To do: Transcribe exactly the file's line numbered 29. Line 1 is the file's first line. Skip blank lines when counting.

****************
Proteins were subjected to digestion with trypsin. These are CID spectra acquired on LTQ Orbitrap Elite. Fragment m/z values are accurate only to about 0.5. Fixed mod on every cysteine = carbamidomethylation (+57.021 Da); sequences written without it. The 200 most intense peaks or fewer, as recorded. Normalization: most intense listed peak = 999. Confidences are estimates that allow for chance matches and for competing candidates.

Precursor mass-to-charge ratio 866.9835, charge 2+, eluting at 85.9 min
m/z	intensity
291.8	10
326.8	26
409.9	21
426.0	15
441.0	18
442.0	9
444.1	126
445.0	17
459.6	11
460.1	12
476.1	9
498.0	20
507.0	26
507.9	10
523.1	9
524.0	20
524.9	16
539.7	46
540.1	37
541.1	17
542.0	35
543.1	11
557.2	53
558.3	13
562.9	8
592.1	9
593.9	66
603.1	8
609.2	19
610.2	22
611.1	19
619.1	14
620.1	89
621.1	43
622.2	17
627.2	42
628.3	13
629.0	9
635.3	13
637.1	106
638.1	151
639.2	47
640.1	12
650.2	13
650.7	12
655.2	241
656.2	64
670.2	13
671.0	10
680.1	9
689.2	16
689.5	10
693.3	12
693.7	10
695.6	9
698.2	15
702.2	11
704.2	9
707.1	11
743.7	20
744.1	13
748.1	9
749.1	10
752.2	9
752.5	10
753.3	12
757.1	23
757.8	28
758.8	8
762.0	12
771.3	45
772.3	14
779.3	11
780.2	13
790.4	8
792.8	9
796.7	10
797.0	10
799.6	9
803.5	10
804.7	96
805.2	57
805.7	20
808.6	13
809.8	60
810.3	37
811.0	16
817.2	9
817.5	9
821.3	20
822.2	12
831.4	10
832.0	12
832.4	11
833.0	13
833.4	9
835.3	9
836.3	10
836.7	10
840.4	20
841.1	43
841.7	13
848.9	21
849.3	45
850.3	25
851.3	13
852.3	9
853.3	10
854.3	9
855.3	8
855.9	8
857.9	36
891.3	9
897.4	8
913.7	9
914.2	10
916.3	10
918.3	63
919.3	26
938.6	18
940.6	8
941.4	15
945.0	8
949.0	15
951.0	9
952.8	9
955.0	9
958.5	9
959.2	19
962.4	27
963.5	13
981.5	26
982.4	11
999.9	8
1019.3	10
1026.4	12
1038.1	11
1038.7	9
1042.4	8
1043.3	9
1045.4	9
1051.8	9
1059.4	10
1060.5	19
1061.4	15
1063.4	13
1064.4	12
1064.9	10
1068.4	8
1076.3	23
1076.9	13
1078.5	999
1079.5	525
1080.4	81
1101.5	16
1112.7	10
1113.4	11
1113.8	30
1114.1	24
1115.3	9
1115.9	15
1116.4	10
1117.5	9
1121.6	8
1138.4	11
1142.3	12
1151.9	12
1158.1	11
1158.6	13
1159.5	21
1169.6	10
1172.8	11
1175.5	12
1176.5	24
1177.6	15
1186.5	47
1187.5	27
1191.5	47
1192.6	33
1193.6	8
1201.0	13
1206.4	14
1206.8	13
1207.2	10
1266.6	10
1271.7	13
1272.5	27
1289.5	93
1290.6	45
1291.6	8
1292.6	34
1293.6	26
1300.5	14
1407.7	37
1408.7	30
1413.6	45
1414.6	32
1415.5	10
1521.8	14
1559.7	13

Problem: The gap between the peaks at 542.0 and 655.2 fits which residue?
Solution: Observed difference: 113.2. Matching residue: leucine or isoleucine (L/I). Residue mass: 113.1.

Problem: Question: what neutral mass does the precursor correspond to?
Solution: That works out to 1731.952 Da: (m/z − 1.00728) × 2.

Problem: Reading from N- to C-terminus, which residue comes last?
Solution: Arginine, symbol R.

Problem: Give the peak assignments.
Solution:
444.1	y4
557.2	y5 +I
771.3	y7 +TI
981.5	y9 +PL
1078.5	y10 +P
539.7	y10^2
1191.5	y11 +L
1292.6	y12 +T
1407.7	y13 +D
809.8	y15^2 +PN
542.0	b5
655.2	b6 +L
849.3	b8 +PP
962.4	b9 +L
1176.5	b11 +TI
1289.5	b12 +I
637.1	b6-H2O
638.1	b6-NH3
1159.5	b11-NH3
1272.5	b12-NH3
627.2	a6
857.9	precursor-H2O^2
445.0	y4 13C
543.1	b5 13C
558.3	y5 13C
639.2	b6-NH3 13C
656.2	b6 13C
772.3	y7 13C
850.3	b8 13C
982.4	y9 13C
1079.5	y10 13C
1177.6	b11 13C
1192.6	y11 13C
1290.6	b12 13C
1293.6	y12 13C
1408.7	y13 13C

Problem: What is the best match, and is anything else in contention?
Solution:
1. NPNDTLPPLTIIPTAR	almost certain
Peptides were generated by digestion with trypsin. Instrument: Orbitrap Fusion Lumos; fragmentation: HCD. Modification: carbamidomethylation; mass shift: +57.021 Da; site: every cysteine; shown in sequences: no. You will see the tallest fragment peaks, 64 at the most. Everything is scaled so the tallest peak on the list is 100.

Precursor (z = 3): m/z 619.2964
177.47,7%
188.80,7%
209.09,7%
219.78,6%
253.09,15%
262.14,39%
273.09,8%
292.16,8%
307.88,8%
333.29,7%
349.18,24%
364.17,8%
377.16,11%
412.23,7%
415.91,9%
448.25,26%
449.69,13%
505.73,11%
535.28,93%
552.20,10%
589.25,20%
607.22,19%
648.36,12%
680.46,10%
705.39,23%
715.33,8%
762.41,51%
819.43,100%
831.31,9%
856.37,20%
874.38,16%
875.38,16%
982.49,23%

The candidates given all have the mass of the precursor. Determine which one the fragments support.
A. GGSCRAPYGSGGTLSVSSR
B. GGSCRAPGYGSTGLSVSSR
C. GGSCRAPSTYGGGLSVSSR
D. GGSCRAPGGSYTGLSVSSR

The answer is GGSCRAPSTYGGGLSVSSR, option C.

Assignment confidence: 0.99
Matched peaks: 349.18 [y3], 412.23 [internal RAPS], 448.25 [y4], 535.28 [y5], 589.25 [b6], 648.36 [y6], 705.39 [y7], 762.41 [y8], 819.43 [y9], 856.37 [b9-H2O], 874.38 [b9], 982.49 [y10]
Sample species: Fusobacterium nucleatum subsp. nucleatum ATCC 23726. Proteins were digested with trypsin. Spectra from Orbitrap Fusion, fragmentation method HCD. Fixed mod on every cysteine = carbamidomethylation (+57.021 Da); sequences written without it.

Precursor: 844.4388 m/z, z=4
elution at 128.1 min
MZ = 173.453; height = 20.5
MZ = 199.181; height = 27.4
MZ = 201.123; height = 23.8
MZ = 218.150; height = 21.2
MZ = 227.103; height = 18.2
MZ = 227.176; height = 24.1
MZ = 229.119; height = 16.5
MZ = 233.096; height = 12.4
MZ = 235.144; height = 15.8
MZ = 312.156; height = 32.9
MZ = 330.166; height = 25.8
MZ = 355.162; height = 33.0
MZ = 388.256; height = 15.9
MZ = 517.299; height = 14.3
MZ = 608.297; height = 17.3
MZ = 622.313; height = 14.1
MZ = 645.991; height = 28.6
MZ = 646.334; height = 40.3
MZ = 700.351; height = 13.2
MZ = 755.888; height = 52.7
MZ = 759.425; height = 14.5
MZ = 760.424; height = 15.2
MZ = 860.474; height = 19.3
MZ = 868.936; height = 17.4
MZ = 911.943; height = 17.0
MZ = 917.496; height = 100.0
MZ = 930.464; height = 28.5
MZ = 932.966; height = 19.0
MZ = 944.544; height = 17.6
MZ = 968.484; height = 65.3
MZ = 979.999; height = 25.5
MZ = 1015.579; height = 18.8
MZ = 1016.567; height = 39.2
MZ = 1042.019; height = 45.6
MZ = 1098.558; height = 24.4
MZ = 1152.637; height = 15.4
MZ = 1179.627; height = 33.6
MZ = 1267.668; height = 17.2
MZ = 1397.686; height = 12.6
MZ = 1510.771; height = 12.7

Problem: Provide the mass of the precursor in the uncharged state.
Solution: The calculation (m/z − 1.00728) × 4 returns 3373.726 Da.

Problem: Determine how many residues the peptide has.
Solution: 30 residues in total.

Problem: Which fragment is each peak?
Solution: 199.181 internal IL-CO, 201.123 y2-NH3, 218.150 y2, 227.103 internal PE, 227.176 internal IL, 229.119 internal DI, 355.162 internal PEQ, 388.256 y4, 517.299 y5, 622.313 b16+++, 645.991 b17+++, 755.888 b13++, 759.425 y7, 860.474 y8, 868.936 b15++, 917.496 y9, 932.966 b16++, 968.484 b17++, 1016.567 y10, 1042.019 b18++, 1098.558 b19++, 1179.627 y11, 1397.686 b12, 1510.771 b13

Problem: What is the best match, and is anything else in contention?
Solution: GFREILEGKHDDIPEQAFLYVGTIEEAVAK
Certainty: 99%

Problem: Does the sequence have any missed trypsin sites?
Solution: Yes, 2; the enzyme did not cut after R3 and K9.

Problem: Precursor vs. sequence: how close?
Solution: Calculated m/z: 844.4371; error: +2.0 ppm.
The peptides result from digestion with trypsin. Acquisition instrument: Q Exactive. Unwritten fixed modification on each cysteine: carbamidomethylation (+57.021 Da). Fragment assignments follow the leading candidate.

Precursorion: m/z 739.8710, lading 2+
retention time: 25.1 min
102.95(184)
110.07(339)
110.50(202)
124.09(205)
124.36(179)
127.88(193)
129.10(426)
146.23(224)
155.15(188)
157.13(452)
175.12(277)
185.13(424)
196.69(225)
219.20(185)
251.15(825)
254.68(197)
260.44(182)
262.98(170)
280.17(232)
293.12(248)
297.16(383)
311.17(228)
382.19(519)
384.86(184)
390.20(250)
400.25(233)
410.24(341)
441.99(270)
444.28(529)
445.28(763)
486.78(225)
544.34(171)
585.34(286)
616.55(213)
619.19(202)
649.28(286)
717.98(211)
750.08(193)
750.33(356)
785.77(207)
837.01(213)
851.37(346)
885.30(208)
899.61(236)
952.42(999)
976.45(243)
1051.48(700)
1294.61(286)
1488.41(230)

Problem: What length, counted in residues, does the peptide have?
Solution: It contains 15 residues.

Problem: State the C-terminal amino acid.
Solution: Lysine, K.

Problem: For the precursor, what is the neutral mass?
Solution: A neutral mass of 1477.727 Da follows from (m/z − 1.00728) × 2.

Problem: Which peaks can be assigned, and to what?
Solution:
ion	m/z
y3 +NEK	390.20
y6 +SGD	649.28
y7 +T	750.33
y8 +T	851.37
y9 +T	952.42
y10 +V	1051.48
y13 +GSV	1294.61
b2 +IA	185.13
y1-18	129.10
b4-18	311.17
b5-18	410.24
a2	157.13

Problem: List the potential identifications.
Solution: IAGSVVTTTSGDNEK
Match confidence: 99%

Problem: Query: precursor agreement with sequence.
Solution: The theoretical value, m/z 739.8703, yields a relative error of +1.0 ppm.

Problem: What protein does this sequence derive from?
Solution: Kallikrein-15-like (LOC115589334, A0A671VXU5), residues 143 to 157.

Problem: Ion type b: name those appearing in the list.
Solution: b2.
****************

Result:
592.1	9